Plotting gas consumption against the number of HDDs as a piece of regression analysis predicts how much gas should have been used based on the number of HDDs if there is a strong correlation. If I experience a correlation of R2 = 0.95 for the largest hospital building when used in a ‘y=mx+c’ formula, this shows me whether consumption is at a normal level or an anomaly and is essential in providing depth to the data.
Our intensity of activity and size also changes over time so it is important to analyse the effect of this. The Trust has increased in size by 22% and 10% in terms of occupied floor space and number of patient contacts respectively between 2013 and 2018, and electricity rates have increased by 13% between April 17 and April 18. It would be impossible to reduce energy and costs with these external conditions; however, our normalised data of largely gas and electricity usage (Scope 1 + 2 carbon emissions) shows a 13% reduction in tCO2– per patient contact.
Being able to analyse and report this data with context allows us to explain how we are improving but also identify any areas that need improving.
Benchmarking analysis and bill validation have been useful tools in saving organisations money and looking towards energy savings, however, new technology allows for much more in-depth analysis of meter readings. Metering technology has improved greatly, particularly since the emergence of half-hourly and smart meters. By law any organisation with a max demand of over 100kW should have half hourly data, however, it would be useful to have it in any case.
Analysis of Half Hourly data allows for energy profiles to be built up and anomalies and wastage to be spotted more easily. These profiles will stay constant, however spotting unexpected peaks will point to anomalies and wastage. Largely, your energy profile will follow an occupancy profile of a building in that the people inside will be using lights, heating and computers etc. A large amount of energy wastage and anomalies can be spotted just by doing this comparison.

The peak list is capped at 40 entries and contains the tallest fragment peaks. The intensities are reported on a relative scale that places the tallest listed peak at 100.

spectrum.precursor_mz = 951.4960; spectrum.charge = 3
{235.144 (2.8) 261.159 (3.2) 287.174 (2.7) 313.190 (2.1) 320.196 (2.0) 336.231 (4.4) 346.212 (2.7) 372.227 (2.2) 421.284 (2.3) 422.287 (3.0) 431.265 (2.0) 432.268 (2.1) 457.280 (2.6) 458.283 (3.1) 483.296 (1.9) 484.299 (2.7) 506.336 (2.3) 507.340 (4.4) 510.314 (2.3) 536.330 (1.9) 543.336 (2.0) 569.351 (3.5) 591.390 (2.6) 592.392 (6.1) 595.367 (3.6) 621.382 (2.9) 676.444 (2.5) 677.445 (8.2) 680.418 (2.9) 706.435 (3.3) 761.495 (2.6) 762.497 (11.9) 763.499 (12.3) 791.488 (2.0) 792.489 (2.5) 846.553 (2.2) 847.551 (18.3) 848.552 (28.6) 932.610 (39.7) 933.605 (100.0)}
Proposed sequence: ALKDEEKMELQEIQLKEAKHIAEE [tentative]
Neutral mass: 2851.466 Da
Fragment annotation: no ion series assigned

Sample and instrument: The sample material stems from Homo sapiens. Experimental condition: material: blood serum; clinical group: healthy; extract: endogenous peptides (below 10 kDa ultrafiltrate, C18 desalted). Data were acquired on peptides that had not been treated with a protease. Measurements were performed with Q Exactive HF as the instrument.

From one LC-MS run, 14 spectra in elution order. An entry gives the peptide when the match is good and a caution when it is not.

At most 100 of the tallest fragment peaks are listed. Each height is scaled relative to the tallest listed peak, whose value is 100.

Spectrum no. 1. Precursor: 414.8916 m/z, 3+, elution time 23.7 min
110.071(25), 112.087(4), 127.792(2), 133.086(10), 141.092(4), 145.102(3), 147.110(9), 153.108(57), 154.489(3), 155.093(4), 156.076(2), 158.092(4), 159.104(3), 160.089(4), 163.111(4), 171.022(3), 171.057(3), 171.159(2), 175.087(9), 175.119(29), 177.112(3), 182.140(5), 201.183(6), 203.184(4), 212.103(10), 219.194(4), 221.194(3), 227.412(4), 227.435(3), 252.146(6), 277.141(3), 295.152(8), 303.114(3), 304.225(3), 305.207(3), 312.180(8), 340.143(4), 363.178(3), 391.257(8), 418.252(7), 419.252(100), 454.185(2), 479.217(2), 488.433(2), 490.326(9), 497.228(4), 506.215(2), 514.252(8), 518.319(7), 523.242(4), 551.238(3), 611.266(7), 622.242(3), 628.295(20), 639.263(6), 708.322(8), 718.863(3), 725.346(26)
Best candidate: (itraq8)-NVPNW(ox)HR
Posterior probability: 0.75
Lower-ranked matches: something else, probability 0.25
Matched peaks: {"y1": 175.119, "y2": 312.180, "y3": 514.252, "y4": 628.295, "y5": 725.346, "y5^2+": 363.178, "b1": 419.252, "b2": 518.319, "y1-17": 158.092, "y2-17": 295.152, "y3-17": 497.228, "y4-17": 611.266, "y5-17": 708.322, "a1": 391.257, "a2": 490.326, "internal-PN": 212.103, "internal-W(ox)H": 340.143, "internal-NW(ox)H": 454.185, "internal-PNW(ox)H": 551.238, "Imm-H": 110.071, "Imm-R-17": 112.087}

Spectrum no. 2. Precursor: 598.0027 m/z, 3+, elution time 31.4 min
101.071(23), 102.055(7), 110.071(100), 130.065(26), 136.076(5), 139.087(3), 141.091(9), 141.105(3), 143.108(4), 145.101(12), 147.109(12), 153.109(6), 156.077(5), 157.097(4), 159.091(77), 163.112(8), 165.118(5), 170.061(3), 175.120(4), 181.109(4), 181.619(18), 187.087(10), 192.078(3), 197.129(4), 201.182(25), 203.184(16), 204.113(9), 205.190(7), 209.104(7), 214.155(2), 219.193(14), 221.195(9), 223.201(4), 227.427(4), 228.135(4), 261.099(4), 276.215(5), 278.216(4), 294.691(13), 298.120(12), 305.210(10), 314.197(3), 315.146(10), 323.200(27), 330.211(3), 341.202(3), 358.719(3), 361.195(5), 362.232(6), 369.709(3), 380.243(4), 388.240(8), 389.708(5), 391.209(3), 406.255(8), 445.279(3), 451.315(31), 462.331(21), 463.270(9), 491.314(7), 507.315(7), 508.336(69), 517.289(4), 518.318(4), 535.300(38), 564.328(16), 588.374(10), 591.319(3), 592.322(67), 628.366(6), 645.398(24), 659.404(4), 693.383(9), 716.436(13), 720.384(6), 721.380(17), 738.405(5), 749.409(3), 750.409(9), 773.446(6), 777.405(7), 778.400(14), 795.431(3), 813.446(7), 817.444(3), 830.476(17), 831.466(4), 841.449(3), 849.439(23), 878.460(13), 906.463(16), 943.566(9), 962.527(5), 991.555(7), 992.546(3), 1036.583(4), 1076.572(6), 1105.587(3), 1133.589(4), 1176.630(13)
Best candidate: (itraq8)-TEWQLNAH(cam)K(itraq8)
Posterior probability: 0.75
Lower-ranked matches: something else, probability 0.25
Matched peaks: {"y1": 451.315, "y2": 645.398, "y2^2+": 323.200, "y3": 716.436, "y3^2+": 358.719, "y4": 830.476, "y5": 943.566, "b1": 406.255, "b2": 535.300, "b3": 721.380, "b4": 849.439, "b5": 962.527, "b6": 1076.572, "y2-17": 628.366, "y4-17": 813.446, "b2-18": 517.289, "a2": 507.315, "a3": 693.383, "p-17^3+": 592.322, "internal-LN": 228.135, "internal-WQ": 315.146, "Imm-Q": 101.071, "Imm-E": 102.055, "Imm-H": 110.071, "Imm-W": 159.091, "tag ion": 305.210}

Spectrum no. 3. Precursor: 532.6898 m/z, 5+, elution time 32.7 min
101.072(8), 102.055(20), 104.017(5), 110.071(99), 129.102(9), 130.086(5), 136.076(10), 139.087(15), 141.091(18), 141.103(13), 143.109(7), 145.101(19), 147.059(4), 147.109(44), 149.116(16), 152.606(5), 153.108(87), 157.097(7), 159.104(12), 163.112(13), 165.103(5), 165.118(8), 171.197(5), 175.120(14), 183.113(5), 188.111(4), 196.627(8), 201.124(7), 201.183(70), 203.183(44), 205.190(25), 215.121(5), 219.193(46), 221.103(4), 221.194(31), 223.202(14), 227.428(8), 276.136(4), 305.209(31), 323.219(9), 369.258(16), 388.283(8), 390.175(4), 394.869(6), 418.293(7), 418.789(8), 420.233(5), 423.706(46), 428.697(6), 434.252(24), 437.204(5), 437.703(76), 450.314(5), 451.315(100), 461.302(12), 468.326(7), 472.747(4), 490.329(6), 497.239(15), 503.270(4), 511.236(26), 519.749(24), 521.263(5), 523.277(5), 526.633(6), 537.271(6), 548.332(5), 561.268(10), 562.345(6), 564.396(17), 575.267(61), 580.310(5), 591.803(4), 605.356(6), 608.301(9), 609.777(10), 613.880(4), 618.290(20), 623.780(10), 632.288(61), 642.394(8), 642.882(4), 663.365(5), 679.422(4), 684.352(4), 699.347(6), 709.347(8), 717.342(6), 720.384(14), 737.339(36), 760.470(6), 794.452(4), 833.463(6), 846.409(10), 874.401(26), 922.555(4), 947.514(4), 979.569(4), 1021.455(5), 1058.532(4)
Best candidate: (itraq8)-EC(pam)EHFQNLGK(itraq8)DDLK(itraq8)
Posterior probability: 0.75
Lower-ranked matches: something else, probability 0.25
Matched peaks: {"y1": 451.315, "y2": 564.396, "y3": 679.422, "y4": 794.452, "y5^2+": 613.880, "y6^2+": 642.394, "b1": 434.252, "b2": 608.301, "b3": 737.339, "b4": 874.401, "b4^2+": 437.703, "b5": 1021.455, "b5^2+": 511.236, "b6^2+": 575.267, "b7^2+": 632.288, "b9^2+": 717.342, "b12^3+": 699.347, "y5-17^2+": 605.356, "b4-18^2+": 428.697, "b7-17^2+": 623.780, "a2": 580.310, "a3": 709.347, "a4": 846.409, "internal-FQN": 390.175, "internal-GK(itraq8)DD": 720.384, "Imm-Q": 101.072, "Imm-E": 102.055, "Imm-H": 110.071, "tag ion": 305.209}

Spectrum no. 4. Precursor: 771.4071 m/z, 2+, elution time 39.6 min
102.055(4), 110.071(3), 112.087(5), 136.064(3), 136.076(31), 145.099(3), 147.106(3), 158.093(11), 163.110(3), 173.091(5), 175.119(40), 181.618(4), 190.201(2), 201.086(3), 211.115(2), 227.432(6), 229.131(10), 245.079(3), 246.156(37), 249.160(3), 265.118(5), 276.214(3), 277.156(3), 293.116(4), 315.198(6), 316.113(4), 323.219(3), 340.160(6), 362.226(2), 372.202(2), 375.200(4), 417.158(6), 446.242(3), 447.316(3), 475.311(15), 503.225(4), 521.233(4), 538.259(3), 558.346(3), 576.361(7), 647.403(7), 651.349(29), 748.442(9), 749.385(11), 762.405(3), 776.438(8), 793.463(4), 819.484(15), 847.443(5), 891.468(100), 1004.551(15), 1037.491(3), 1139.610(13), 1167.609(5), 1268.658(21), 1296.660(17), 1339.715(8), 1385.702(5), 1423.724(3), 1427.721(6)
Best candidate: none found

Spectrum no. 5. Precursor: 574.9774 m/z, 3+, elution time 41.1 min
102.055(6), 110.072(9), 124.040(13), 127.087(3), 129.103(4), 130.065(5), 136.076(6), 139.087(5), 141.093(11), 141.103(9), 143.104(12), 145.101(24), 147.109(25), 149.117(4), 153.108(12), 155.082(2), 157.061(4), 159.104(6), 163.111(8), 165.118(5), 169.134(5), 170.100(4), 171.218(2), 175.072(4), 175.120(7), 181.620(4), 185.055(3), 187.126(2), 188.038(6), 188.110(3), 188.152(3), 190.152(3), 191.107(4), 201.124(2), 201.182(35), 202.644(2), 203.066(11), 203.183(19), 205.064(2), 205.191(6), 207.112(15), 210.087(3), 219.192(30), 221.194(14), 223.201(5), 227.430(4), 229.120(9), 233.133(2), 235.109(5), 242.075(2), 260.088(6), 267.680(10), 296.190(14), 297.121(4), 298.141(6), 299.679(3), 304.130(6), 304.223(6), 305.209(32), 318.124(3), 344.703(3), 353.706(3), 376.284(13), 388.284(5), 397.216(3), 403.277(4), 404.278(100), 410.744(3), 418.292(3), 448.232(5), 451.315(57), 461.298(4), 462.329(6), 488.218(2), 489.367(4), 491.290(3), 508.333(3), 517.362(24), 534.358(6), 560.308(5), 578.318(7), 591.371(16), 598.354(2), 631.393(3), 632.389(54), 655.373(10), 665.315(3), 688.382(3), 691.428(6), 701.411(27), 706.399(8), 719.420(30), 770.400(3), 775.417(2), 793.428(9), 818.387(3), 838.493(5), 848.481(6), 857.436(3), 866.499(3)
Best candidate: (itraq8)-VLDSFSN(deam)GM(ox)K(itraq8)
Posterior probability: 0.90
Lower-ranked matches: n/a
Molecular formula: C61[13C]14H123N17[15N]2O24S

For example, one of the hospitals is just a 9-5 weekday hospital. A quick analysis of the data showed that we were still using a reasonable amount of extra electricity on the weekend. Whilst it would be expected that some electricity usage would be required for essentials, it was clear from the profile that the HVAC system was operating for the same hours as through the week. A simple change through the BMS has resulted in reduced wastage across 2 days out of 7 (104 days per year!) providing substantial savings.
This wastage is spotted just through simple analysis and by looking at time profiles, however, should you have the resources to do more thorough analysis you can also look to see whether the overall usage fits with the type of area. For example, knowing that at a certain time the only equipment being used in an area would be computers, TVs, small power equipment, etc. you would expect relatively low usage. Knowing there is some wastage or incorrect values allows for further investigation. This is where sub-metering and perhaps device level monitoring would be useful.
Having an extensive sub-metering system allows for much more analysis and more wastage to be spotted. Sub-metering smaller areas of the fiscal meter and building up a ‘tree’ as such will show the areas consuming large amounts and the areas benchmarked well or poorly to allow for an energy management campaign which targets areas of higher consumption. The ability to monitor and analyse meter readings for smaller areas will show outliers, improve on billing with any recharges and even highlight maintenance issues. Should the electricity bill be unusually high, analysis of the sub-metered data will allow you to pinpoint the value of the anomaly and where it is arising from.